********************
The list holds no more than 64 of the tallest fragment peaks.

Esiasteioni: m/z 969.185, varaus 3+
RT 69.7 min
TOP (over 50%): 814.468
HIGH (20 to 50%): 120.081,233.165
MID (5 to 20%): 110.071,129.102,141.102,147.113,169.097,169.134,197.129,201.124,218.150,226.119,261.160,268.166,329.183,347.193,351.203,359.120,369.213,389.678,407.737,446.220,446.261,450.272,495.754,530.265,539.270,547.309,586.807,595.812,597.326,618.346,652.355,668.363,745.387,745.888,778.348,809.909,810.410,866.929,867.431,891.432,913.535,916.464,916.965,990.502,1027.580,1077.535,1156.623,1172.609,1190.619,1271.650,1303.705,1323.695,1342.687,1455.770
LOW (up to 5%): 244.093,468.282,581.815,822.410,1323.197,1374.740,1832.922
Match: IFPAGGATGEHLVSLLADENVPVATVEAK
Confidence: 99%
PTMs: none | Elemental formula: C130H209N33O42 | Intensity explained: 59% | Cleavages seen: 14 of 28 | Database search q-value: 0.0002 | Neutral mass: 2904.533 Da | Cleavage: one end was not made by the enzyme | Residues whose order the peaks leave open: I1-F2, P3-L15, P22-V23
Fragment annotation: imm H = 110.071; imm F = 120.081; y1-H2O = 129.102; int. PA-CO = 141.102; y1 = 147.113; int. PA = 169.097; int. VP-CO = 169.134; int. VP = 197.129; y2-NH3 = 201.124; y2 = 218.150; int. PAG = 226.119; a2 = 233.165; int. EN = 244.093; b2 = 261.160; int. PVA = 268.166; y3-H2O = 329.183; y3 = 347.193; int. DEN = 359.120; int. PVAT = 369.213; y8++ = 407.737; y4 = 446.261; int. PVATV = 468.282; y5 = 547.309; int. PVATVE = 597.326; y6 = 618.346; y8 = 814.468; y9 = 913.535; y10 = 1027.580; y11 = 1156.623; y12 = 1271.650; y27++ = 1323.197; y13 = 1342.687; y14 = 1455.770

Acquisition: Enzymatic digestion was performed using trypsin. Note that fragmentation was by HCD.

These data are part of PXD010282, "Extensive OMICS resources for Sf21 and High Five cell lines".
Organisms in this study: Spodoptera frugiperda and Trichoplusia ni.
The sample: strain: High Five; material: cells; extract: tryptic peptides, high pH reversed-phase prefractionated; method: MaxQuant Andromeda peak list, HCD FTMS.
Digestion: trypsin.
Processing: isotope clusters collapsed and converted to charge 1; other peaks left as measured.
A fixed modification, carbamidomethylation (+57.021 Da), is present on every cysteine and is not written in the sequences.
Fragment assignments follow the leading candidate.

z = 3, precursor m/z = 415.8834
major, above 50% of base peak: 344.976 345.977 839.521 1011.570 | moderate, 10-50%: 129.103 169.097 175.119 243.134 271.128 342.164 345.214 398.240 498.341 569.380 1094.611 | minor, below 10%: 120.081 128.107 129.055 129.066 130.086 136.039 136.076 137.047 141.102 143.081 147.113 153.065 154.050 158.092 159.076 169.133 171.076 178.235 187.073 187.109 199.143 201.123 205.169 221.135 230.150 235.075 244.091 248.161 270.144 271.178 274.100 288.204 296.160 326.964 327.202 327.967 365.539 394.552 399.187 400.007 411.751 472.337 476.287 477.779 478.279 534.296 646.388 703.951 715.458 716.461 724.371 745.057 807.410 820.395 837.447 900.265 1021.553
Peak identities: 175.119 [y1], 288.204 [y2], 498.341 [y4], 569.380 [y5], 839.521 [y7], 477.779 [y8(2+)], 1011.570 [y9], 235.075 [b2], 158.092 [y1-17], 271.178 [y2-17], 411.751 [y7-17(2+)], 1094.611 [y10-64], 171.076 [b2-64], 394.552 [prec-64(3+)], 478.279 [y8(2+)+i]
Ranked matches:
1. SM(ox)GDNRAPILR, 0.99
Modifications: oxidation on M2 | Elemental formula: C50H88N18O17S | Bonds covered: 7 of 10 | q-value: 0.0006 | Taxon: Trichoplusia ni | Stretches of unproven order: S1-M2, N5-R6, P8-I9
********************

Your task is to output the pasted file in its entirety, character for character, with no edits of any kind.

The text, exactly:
The list holds no more than 64 of the tallest fragment peaks.

Esiasteioni: m/z 969.185, varaus 3+
RT 69.7 min
TOP (over 50%): 814.468
HIGH (20 to 50%): 120.081,233.165
MID (5 to 20%): 110.071,129.102,141.102,147.113,169.097,169.134,197.129,201.124,218.150,226.119,261.160,268.166,329.183,347.193,351.203,359.120,369.213,389.678,407.737,446.220,446.261,450.272,495.754,530.265,539.270,547.309,586.807,595.812,597.326,618.346,652.355,668.363,745.387,745.888,778.348,809.909,810.410,866.929,867.431,891.432,913.535,916.464,916.965,990.502,1027.580,1077.535,1156.623,1172.609,1190.619,1271.650,1303.705,1323.695,1342.687,1455.770
LOW (up to 5%): 244.093,468.282,581.815,822.410,1323.197,1374.740,1832.922
Match: IFPAGGATGEHLVSLLADENVPVATVEAK
Confidence: 99%
PTMs: none | Elemental formula: C130H209N33O42 | Intensity explained: 59% | Cleavages seen: 14 of 28 | Database search q-value: 0.0002 | Neutral mass: 2904.533 Da | Cleavage: one end was not made by the enzyme | Residues whose order the peaks leave open: I1-F2, P3-L15, P22-V23
Fragment annotation: imm H = 110.071; imm F = 120.081; y1-H2O = 129.102; int. PA-CO = 141.102; y1 = 147.113; int. PA = 169.097; int. VP-CO = 169.134; int. VP = 197.129; y2-NH3 = 201.124; y2 = 218.150; int. PAG = 226.119; a2 = 233.165; int. EN = 244.093; b2 = 261.160; int. PVA = 268.166; y3-H2O = 329.183; y3 = 347.193; int. DEN = 359.120; int. PVAT = 369.213; y8++ = 407.737; y4 = 446.261; int. PVATV = 468.282; y5 = 547.309; int. PVATVE = 597.326; y6 = 618.346; y8 = 814.468; y9 = 913.535; y10 = 1027.580; y11 = 1156.623; y12 = 1271.650; y27++ = 1323.197; y13 = 1342.687; y14 = 1455.770

Acquisition: Enzymatic digestion was performed using trypsin. Note that fragmentation was by HCD.

These data are part of PXD010282, "Extensive OMICS resources for Sf21 and High Five cell lines".
Organisms in this study: Spodoptera frugiperda and Trichoplusia ni.
The sample: strain: High Five; material: cells; extract: tryptic peptides, high pH reversed-phase prefractionated; method: MaxQuant Andromeda peak list, HCD FTMS.
Digestion: trypsin.
Processing: isotope clusters collapsed and converted to charge 1; other peaks left as measured.
A fixed modification, carbamidomethylation (+57.021 Da), is present on every cysteine and is not written in the sequences.
Fragment assignments follow the leading candidate.

z = 3, precursor m/z = 415.8834
major, above 50% of base peak: 344.976 345.977 839.521 1011.570 | moderate, 10-50%: 129.103 169.097 175.119 243.134 271.128 342.164 345.214 398.240 498.341 569.380 1094.611 | minor, below 10%: 120.081 128.107 129.055 129.066 130.086 136.039 136.076 137.047 141.102 143.081 147.113 153.065 154.050 158.092 159.076 169.133 171.076 178.235 187.073 187.109 199.143 201.123 205.169 221.135 230.150 235.075 244.091 248.161 270.144 271.178 274.100 288.204 296.160 326.964 327.202 327.967 365.539 394.552 399.187 400.007 411.751 472.337 476.287 477.779 478.279 534.296 646.388 703.951 715.458 716.461 724.371 745.057 807.410 820.395 837.447 900.265 1021.553
Peak identities: 175.119 [y1], 288.204 [y2], 498.341 [y4], 569.380 [y5], 839.521 [y7], 477.779 [y8(2+)], 1011.570 [y9], 235.075 [b2], 158.092 [y1-17], 271.178 [y2-17], 411.751 [y7-17(2+)], 1094.611 [y10-64], 171.076 [b2-64], 394.552 [prec-64(3+)], 478.279 [y8(2+)+i]
Ranked matches:
1. SM(ox)GDNRAPILR, 0.99
Modifications: oxidation on M2 | Elemental formula: C50H88N18O17S | Bonds covered: 7 of 10 | q-value: 0.0006 | Taxon: Trichoplusia ni | Stretches of unproven order: S1-M2, N5-R6, P8-I9